Chasing the trend
How many times have you heard a beginning writer ask the questions: What genre should I be writing? What is the hot trend in publishing?
Of course, both of those questions are meaningless. Take the first one. What genre should you be writing? My answers are also questions. What genre do you like to write? What genre are you comfortable in? What genre do you like to read?
If you don’t like a genre, why write in it, hot or not? This is not an assignment or a punishment. Now, if a publisher gave you an assignment, that would be a different story. If you liked the publisher, liked the arrangements, had the time, then take the assignment, cash the check, be happy with that genre.
I know a writer who frequently gets a call from an editor who says, “I need a 40,000 word book on such-and-such a topic.” My friend considers the topic and accepts it or not.
But that’s non-fiction. We’re talking about fiction today.
The second question is frequently asked of editors, agents and publishers at writers’ conferences. What’s the hot trend? One problem with this is timing. For you to write a book, get is polished, submitted, and accepted is going to take a year. Then, with most publishers it is another year or more before it’s in print. So, you’re looking at two years or more down the road. Today’s hot item might be absolutely dead by that time.
You have to write what you like to write. You have to write what you are comfortable writing. You have to write in some area that you know a little about, or at least be willing to do the research necessary to find what you need to know.
Write a great book, and you set the trend.
There were no techno-thrillers when Tom Clancy wrote The Hunt for Red October. He made the trend with a great book. J.K. Rowling didn’t decide that the trend was witches and magic. But she did okay, even though a dozen publishers turned down the first book before it found a home. And certainly there was no trend for Jeff Kinney to follow when he wrote The Diary of a Wimpy Kid. He made the trend, first by posting daily entries on his website, gaining millions of readers. There are now seven books and three movies. His fourth book was the bestselling book of 2009. Now the lay down for his books is in the millions.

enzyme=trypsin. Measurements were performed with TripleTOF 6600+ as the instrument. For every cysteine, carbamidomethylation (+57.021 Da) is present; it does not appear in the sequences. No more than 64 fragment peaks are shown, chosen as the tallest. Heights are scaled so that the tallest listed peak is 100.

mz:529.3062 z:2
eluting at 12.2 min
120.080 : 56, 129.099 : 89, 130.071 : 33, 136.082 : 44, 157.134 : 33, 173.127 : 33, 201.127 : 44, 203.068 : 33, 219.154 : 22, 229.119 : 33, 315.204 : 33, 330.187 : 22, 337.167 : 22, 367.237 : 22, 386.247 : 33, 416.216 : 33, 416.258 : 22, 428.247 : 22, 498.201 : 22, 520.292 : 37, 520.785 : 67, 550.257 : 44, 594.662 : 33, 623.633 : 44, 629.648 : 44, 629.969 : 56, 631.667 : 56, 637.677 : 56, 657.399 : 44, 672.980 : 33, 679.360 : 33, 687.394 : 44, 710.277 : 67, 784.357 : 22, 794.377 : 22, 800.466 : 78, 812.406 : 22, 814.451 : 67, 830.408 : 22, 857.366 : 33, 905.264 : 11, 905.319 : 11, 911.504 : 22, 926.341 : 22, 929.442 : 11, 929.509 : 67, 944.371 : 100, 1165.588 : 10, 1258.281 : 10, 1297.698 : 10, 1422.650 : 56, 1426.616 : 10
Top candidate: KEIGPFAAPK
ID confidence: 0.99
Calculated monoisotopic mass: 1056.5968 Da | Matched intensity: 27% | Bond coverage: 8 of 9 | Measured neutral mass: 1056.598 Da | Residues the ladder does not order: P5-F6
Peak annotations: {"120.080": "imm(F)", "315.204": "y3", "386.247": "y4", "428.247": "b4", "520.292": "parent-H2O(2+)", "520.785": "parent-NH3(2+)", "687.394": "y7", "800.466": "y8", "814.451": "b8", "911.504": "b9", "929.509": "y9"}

They didn’t look for the trend. They made the trend.
Now, you might well say you don’t have such a great idea as Clancy or Rowling or Kinney had. Probably true. But you have an idea for a book. Make it the best book you can. Make the characters memorable. That’s the theme of my book Character Development: the Heartbeat of the Novel, soon to be released by Oak Tree Press. Memorable characters make great books. People will talk about memorable characters, and word of mouth is your best advertising.
So, if you’re looking for a trend, let the trend be writing a great book with memorable characters. That’s a trend that will be around forever.
James R. (Jim) Callan